To get anywhere on this seemingly-efficient but treacherous app, I seem to need some 1,500 swipes — but that only yields me one date on average, a date that at least 4 times out of 6 couldn’t have been less meaningful. Perhaps 5,000 swipes will, on average, yield me a decent date. Let’s double that to get to a date with a girl I might actually like and that might like me back: 10,000 swipes.

I can’t exactly reject the null hypothesis that I’m boring or thoroughly unattractive — God, I hope not — but, bar that, I’m not exactly overwhelmed by the usefulness of Tinder. As Michael Downie describes his Tinder dating:

Half of the joy of dating is finding someone you like, getting to know them, the first date, the first kiss, the anticipation of the first night together, all of these different facets make finding someone wonderful and exciting.

That’s all true, and the appeal of Tinder is that it raises the chances of finding that from your average day’s big fat zero to, say, 0.04% of swipes. That tiny little sliver of hope is what pulls us back — again and again and again.

This won’t be the last time I abandon this hopeless dating app, but at least now I have some quantitative estimate of what it’ll take to get anywhere, and the investment (in effort and time) required to get there.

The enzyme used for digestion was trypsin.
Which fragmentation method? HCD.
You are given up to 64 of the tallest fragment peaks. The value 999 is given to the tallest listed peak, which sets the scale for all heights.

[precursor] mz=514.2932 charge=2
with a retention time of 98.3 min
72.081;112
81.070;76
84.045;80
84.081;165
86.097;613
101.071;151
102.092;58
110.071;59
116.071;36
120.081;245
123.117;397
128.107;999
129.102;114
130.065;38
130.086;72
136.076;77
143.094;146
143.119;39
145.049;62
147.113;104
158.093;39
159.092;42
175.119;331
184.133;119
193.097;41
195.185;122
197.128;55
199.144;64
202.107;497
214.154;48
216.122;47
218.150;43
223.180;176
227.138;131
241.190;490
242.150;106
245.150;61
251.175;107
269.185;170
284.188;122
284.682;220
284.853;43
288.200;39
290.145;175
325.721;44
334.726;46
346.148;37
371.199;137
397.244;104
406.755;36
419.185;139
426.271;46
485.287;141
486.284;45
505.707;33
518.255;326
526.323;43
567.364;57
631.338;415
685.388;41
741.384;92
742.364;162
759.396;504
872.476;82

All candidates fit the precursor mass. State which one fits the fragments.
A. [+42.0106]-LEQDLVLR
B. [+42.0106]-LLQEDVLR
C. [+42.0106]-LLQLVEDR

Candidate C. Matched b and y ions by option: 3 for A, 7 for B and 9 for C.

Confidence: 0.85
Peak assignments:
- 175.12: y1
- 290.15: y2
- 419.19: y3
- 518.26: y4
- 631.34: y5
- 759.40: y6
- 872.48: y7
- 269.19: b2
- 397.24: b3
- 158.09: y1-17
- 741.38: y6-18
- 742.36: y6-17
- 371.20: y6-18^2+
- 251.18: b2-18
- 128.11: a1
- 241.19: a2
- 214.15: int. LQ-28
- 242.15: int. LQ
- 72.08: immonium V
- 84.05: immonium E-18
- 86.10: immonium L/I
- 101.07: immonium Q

It’s definitely hard work, and usually not very rewarding or even nice work. Enjoy swiping.

P.S. I do wonder what the relevant baseline numbers are, i.e. how many non-virtual “swipes” people do as they go through their regular days — girls at the coffee counter, lady in the supermarket, random jogger outside your house or at the gym. And how many of those swipes end up in (meaningful) conversations. And how many of those become actual dates and relationship.

Probably not that dissimilar from Tinder, actually.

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Writer, editor, and student of money past and present. Here: mostly off-topic stories, personal finance-musings, worldly observations and Reykjavík reflections.